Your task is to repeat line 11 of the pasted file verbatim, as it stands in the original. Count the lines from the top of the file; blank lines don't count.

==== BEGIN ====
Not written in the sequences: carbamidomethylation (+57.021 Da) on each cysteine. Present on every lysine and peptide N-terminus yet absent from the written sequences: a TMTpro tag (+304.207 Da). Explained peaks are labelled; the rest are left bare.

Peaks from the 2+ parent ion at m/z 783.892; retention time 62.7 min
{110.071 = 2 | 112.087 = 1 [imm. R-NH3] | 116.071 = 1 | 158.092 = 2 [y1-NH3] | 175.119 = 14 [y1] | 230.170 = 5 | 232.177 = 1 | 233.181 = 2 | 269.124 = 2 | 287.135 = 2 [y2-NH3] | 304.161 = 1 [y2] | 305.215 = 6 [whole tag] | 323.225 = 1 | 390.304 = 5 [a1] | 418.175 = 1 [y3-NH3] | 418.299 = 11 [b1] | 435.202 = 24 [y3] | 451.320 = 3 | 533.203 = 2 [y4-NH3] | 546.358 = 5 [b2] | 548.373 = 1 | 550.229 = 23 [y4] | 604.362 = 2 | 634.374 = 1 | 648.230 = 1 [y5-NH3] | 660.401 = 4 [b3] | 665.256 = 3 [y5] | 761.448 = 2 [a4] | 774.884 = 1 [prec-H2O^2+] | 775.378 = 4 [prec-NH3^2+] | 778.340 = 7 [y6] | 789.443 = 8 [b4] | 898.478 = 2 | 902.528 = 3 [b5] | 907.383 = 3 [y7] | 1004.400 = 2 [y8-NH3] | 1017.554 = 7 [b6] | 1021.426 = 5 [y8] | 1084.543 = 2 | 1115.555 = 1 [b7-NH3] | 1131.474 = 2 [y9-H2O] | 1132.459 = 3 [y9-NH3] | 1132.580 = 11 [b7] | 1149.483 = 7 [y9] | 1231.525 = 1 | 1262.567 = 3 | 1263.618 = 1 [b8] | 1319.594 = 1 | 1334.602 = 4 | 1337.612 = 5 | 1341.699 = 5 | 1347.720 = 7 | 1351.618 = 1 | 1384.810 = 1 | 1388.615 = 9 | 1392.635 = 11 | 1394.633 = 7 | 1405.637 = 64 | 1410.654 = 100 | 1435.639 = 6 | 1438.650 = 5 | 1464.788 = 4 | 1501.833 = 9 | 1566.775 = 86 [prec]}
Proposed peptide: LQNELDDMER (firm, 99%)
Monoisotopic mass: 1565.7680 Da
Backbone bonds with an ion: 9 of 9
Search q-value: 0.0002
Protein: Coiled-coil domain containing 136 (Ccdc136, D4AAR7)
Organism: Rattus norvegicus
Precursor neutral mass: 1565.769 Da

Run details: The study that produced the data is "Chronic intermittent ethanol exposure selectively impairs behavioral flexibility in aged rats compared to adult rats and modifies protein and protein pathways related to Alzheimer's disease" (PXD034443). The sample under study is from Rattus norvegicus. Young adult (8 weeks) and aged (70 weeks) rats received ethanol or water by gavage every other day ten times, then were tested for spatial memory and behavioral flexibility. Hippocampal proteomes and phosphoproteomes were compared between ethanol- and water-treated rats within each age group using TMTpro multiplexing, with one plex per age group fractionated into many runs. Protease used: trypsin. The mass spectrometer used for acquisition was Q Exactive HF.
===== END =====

Run details: The study that produced the data is "Chronic intermittent ethanol exposure selectively impairs behavioral flexibility in aged rats compared to adult rats and modifies protein and protein pathways related to Alzheimer's disease" (PXD034443). The sample under study is from Rattus norvegicus. Young adult (8 weeks) and aged (70 weeks) rats received ethanol or water by gavage every other day ten times, then were tested for spatial memory and behavioral flexibility. Hippocampal proteomes and phosphoproteomes were compared between ethanol- and water-treated rats within each age group using TMTpro multiplexing, with one plex per age group fractionated into many runs. Protease used: trypsin. The mass spectrometer used for acquisition was Q Exactive HF.